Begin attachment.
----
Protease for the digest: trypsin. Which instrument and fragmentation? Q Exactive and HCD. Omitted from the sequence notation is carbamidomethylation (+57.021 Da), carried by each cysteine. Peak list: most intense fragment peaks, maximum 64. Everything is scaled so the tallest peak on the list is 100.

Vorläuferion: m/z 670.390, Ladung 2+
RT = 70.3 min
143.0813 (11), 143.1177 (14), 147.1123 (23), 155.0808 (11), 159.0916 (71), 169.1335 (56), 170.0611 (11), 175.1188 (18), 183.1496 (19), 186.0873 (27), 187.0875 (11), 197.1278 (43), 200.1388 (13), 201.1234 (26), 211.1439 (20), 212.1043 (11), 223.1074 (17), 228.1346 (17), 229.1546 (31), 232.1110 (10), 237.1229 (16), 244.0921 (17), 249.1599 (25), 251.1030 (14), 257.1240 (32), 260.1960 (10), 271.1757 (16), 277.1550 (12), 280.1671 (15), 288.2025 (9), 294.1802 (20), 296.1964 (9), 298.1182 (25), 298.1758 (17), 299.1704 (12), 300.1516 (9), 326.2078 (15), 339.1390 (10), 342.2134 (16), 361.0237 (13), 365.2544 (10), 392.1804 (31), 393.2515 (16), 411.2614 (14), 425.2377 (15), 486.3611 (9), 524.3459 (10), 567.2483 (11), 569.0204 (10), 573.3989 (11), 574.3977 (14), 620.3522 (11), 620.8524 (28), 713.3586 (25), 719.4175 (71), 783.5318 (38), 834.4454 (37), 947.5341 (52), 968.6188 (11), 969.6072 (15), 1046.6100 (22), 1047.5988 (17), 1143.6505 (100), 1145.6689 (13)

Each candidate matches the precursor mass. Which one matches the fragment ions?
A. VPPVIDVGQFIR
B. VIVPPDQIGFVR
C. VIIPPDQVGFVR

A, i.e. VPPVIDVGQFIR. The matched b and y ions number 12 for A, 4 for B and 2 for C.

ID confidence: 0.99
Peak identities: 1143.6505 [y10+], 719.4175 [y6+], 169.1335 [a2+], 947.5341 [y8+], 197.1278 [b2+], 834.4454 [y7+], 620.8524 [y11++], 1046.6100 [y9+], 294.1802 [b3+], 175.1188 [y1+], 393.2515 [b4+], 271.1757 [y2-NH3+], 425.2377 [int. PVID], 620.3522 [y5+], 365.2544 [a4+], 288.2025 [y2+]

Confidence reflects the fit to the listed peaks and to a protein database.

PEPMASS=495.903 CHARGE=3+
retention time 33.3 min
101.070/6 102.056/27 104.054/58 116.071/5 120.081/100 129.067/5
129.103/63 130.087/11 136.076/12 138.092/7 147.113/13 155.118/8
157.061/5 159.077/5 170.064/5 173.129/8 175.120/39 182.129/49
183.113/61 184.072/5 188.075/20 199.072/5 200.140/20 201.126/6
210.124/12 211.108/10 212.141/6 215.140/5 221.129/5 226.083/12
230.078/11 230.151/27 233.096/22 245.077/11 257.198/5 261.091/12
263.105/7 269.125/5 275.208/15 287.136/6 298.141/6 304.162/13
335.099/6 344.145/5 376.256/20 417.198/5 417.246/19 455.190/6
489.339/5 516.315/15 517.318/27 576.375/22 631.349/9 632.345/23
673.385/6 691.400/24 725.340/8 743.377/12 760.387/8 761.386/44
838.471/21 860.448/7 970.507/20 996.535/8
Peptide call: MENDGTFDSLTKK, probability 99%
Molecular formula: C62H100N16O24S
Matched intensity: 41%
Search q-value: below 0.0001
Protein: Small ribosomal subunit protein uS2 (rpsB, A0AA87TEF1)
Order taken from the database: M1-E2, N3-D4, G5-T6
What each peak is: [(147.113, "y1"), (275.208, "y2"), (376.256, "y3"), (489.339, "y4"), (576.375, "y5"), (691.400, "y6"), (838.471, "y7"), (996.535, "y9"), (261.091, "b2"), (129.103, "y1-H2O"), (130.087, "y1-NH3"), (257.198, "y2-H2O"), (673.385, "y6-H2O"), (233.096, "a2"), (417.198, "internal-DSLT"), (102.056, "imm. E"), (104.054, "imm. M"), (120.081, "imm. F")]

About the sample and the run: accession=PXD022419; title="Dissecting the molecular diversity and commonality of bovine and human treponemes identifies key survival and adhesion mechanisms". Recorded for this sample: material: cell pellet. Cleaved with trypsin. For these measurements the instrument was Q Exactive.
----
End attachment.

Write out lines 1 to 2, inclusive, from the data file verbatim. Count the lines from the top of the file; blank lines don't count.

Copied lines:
Protease for the digest: trypsin. Which instrument and fragmentation? Q Exactive and HCD. Omitted from the sequence notation is carbamidomethylation (+57.021 Da), carried by each cysteine. Peak list: most intense fragment peaks, maximum 64. Everything is scaled so the tallest peak on the list is 100.

Vorläuferion: m/z 670.390, Ladung 2+